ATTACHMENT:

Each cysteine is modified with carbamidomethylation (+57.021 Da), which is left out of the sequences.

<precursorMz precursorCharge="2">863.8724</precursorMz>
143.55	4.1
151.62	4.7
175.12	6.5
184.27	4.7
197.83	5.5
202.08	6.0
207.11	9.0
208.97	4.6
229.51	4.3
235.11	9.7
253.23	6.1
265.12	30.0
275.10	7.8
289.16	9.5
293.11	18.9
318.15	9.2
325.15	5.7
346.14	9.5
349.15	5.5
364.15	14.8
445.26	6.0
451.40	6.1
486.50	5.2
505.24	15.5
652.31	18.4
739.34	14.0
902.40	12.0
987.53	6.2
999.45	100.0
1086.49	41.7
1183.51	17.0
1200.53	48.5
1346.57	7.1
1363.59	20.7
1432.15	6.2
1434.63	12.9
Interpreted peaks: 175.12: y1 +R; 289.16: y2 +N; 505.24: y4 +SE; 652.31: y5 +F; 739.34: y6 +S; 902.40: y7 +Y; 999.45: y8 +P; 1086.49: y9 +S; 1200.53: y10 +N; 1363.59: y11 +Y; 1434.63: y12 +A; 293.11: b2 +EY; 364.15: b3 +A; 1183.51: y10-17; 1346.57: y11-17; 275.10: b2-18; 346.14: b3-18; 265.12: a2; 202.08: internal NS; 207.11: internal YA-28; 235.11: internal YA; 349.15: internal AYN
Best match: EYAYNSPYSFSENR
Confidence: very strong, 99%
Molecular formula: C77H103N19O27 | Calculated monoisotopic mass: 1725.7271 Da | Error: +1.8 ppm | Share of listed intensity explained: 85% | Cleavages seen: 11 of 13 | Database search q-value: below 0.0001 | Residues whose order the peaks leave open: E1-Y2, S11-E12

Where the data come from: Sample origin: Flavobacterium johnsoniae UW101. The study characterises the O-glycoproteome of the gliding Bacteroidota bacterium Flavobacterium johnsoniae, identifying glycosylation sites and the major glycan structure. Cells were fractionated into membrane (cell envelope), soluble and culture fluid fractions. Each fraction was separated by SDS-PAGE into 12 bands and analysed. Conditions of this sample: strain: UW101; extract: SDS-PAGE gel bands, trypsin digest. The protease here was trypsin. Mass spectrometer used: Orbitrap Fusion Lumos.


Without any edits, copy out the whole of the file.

Each cysteine is modified with carbamidomethylation (+57.021 Da), which is left out of the sequences.

<precursorMz precursorCharge="2">863.8724</precursorMz>
143.55	4.1
151.62	4.7
175.12	6.5
184.27	4.7
197.83	5.5
202.08	6.0
207.11	9.0
208.97	4.6
229.51	4.3
235.11	9.7
253.23	6.1
265.12	30.0
275.10	7.8
289.16	9.5
293.11	18.9
318.15	9.2
325.15	5.7
346.14	9.5
349.15	5.5
364.15	14.8
445.26	6.0
451.40	6.1
486.50	5.2
505.24	15.5
652.31	18.4
739.34	14.0
902.40	12.0
987.53	6.2
999.45	100.0
1086.49	41.7
1183.51	17.0
1200.53	48.5
1346.57	7.1
1363.59	20.7
1432.15	6.2
1434.63	12.9
Interpreted peaks: 175.12: y1 +R; 289.16: y2 +N; 505.24: y4 +SE; 652.31: y5 +F; 739.34: y6 +S; 902.40: y7 +Y; 999.45: y8 +P; 1086.49: y9 +S; 1200.53: y10 +N; 1363.59: y11 +Y; 1434.63: y12 +A; 293.11: b2 +EY; 364.15: b3 +A; 1183.51: y10-17; 1346.57: y11-17; 275.10: b2-18; 346.14: b3-18; 265.12: a2; 202.08: internal NS; 207.11: internal YA-28; 235.11: internal YA; 349.15: internal AYN
Best match: EYAYNSPYSFSENR
Confidence: very strong, 99%
Molecular formula: C77H103N19O27 | Calculated monoisotopic mass: 1725.7271 Da | Error: +1.8 ppm | Share of listed intensity explained: 85% | Cleavages seen: 11 of 13 | Database search q-value: below 0.0001 | Residues whose order the peaks leave open: E1-Y2, S11-E12

Where the data come from: Sample origin: Flavobacterium johnsoniae UW101. The study characterises the O-glycoproteome of the gliding Bacteroidota bacterium Flavobacterium johnsoniae, identifying glycosylation sites and the major glycan structure. Cells were fractionated into membrane (cell envelope), soluble and culture fluid fractions. Each fraction was separated by SDS-PAGE into 12 bands and analysed. Conditions of this sample: strain: UW101; extract: SDS-PAGE gel bands, trypsin digest. The protease here was trypsin. Mass spectrometer used: Orbitrap Fusion Lumos.